"About 21% each of state prisoners and sentenced jail inmates said their most serious current offense was committed to get money for drugs or to obtain drugs (table 7). A larger percentage of prisoners (39%) and jail inmates (37%) held for property offenses said they committed the crime for money for drugs or drugs than other offense types. Nearly a third of drug offenders (30% of state prisoners and 29% of jail inmates) said they committed the offense to get drugs or money for drugs.
"During 2012-15, U.S. residents experienced 5.8 million violent victimizations per year (table 1). About 3.7 million of these violent victimizations were committed against white victims.3 Among white victims, a higher percentage of victimizations were committed by white offenders (57%) than offenders of any other race. White victims perceived the offender to be black in 15% of violent victimizations and Hispanic in 11%.4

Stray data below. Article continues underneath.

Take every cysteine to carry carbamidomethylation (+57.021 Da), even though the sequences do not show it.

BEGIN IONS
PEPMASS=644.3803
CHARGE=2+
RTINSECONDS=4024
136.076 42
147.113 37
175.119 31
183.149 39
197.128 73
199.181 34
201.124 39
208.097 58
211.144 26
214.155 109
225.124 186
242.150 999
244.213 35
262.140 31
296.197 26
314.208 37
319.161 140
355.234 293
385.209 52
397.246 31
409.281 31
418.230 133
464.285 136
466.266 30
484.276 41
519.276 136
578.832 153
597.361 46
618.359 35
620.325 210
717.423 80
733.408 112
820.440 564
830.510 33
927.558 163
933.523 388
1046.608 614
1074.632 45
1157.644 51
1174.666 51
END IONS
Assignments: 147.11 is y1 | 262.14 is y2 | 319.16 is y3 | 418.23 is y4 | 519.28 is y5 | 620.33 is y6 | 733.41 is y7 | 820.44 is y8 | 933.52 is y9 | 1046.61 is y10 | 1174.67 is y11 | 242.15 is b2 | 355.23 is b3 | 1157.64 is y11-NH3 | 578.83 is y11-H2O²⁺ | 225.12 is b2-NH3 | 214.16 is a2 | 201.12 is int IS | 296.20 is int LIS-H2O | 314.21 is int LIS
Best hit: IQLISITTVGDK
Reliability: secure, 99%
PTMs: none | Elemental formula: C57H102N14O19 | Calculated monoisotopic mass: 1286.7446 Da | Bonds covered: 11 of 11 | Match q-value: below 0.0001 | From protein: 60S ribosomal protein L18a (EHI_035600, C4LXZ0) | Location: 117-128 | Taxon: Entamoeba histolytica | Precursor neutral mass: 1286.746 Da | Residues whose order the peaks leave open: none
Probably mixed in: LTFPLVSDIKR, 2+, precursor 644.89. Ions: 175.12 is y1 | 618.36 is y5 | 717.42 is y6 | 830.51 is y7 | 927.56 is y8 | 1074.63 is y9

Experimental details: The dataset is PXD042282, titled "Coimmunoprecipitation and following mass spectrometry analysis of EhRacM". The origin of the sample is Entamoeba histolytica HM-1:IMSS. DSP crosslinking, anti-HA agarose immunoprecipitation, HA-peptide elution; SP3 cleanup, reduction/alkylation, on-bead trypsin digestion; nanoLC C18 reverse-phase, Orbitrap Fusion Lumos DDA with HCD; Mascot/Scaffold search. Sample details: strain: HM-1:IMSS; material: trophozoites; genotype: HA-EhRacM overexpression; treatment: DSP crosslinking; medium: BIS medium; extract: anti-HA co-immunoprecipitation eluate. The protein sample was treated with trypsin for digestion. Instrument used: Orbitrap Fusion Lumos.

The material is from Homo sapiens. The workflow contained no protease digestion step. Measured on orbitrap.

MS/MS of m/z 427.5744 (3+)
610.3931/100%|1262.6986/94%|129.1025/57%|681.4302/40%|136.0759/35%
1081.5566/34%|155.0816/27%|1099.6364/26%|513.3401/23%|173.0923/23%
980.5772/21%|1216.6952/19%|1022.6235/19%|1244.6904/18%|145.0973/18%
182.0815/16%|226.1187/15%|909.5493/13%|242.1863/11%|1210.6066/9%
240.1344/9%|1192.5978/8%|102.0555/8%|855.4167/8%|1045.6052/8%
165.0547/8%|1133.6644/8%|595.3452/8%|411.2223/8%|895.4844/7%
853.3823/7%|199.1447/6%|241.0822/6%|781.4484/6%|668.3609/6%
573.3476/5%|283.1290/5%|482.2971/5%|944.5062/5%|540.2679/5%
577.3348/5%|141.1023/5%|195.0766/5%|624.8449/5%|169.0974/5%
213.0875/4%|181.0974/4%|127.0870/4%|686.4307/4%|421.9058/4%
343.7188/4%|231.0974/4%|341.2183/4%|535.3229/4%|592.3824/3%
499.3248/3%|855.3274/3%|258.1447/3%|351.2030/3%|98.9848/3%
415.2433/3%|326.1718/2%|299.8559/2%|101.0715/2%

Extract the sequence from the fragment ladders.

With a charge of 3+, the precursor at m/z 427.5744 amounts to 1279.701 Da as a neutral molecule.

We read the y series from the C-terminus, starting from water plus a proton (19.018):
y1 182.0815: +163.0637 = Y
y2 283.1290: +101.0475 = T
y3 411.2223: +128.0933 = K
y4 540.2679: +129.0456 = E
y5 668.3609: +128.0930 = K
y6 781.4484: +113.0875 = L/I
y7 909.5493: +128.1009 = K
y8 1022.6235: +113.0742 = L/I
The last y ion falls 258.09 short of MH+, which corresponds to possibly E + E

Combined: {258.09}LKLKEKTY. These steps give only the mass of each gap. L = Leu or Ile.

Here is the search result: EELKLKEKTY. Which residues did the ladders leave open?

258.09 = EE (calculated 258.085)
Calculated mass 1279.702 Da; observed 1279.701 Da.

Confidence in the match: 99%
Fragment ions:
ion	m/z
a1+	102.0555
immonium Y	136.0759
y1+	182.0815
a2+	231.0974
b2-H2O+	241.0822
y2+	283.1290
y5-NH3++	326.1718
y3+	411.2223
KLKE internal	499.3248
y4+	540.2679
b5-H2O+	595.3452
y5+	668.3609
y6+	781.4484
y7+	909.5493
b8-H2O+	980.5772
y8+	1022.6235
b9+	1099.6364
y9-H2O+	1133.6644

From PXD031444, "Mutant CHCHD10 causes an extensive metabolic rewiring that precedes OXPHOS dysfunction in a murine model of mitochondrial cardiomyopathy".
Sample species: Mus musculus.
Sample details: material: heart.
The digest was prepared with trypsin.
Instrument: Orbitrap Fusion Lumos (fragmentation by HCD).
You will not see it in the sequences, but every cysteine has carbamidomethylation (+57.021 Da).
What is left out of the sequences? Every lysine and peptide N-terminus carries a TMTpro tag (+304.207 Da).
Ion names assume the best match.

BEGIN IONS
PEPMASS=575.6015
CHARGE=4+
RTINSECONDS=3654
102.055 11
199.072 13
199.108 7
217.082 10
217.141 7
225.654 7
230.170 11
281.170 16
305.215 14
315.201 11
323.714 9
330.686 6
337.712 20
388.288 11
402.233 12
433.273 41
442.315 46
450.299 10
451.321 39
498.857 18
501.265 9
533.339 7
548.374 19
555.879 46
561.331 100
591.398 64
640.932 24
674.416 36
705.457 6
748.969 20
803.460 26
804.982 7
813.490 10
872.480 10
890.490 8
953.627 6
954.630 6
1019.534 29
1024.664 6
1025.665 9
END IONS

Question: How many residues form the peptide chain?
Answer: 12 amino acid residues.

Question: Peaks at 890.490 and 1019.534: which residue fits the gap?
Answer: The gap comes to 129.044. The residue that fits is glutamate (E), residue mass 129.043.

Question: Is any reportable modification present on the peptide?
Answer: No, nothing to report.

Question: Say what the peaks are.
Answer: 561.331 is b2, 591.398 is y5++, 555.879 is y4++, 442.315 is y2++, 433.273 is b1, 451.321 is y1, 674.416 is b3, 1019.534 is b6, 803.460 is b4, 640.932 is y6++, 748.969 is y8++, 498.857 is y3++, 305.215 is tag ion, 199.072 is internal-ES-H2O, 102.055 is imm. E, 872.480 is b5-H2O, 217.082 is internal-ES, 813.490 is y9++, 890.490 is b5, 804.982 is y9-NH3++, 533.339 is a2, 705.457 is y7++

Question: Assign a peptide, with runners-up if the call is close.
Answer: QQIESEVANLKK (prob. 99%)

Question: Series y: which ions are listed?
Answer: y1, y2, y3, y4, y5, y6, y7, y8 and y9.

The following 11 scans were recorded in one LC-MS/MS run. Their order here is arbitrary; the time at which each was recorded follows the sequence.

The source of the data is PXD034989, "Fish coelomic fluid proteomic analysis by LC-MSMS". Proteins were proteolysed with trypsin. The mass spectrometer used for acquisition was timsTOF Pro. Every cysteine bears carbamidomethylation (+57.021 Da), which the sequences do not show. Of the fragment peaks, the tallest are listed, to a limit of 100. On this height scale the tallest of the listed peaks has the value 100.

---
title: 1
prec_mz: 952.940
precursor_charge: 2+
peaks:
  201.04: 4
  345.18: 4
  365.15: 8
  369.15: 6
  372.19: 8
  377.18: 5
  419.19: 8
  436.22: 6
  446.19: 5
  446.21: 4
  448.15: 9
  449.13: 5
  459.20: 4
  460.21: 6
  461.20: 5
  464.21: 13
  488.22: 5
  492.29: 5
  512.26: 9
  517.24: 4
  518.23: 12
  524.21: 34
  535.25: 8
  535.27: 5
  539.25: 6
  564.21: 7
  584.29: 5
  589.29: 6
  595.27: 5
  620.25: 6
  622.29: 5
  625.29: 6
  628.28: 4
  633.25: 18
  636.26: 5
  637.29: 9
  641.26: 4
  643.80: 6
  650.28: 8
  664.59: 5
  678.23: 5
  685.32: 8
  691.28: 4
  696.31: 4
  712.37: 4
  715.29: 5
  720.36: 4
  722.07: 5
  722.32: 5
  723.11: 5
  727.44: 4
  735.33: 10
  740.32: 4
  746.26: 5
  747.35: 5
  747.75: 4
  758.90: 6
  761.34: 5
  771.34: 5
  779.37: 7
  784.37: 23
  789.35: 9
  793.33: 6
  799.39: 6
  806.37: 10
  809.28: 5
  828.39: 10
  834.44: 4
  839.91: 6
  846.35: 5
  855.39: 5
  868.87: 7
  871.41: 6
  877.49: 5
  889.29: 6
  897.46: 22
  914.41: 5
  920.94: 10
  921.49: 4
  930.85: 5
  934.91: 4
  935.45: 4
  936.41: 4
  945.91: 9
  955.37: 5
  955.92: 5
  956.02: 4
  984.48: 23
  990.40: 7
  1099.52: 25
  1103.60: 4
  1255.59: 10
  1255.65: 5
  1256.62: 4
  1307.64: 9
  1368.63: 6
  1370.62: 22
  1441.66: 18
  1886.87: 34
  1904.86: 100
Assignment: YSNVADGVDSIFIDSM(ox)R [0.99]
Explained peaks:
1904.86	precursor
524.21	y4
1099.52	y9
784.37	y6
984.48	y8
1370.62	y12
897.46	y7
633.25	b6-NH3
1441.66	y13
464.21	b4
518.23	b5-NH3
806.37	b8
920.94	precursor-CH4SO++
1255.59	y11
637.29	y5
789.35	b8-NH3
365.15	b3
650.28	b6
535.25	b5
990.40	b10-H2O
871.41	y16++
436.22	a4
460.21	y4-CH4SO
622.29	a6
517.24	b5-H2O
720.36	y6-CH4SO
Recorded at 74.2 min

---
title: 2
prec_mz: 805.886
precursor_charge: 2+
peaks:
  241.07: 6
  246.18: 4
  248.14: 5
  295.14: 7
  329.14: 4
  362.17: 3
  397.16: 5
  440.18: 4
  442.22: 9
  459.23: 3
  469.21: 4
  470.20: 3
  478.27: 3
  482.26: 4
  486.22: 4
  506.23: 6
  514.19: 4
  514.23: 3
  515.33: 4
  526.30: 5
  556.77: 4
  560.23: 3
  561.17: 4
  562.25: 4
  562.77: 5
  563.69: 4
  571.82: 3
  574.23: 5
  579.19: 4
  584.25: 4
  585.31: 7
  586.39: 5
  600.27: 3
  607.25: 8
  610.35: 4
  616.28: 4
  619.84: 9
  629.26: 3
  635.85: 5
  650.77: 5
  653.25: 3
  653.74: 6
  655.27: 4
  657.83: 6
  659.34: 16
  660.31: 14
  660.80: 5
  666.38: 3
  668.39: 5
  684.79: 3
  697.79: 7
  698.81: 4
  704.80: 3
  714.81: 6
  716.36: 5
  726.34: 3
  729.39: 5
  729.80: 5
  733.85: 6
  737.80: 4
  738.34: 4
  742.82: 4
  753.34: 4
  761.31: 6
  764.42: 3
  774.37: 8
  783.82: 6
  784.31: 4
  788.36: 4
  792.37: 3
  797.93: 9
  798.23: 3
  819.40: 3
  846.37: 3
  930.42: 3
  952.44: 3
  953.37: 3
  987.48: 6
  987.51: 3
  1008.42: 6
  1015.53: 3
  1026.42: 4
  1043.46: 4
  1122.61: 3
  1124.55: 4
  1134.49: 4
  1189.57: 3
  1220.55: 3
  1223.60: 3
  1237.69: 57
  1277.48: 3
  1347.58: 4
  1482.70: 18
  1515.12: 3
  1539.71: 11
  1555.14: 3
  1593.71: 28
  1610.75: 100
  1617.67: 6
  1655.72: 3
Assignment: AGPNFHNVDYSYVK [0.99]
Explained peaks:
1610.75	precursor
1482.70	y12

"On December 31, 2018, an estimated 2,123,100 persons were either under the jurisdiction of state or federal prisons or in the custody of local jails, which was 30,500 fewer persons than in 2017. By year-end 2018, the number of persons incarcerated in state or federal prisons or local jails fell to the lowest level since 2003, when 2,086,500 persons were incarcerated (not shown in tables).
"Since peaking at 3,210 offenders per 100,000 U.S. residents age 18 or older in 2007 (not shown in tables), the correctional-supervision rate has trended downward, falling to 2,510 per 100,000 at year-end 2018 (table 4). Changes in both the correctional population and the U.S. population affected the rate. More than half (58%) of the decrease in the correctional-supervision rate from 2008 to 2018 was attributed to the decrease in the number of offenders under correctional supervision.